Unlikely Canadian city crushing above average snowfall in January

Caroline FloydMeteorologist

This Canadian city leads the way for January snow stats (hint: It's not St John's)

2020 has gotten off to a notably snowy start across much of Canada, with some historic snowfalls already in the record books. St. John's, Newfoundland, is still shovelling out after being crushed by 76.2 cm of snow in just one day amid the blizzard that struck the province on January 17. That's a new all-time one-day snowfall record for the city.

So it might come as a surprise to hear that it's another Canadian city that's leading the way when it comes to most unusual snowfall stats for January.


With 166 cm recorded for the month so far (between January 1 and 19), St. John's sits at 187 per cent of its average January snowfall total.

You have to look all the way across the country to find the current front runner, though, and -- spoiler alert -- St. John's is going to need to see a lot more snow to catch up.

It's Vancouver that's seen the most above-average snowfall so far in January, with staggering 312 per cent of the usual amount they see for the entire month.

The cities do have one thing in common. They both saw the bulk of their January snowfall on one day, as Vancouver racked up 15 cm on the 15th, and St. John's, of course, got nearly half their total on the 17th.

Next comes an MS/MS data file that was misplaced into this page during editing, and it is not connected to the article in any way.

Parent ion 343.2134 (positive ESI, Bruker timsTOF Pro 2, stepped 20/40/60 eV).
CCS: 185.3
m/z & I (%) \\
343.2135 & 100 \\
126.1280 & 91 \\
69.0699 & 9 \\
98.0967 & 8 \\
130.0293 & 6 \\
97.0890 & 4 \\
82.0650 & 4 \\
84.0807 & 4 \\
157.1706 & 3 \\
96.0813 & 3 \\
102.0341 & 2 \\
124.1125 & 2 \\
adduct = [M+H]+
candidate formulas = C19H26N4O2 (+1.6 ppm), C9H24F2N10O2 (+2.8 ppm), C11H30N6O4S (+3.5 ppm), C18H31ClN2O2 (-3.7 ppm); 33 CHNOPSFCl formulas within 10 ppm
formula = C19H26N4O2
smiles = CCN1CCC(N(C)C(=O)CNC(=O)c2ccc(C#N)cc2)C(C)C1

Content continues below

Of course, when you look at the raw numbers, it puts things in perspective. Vancouver's impressive stat comes from the 34.6 cm of snow they've seen so far this month. The usual total for all of January at Vancouver International Airport is 11.1 cm; that's (maybe not surprisingly) the lowest of any major city in Canada. In St. John's, we're comparing the 166 cm on the ground with a much heftier average of 88.7 cm.

So when it comes to "How much do we actually have to shovel?", St. John's is still the heavyweight champ. But if the question is "How much more did we have to shovel than usual?" this month Vancouver has no competition.

Thumbnail image courtesy Ivy Fabro, Vancouver/Steve Halley St. John's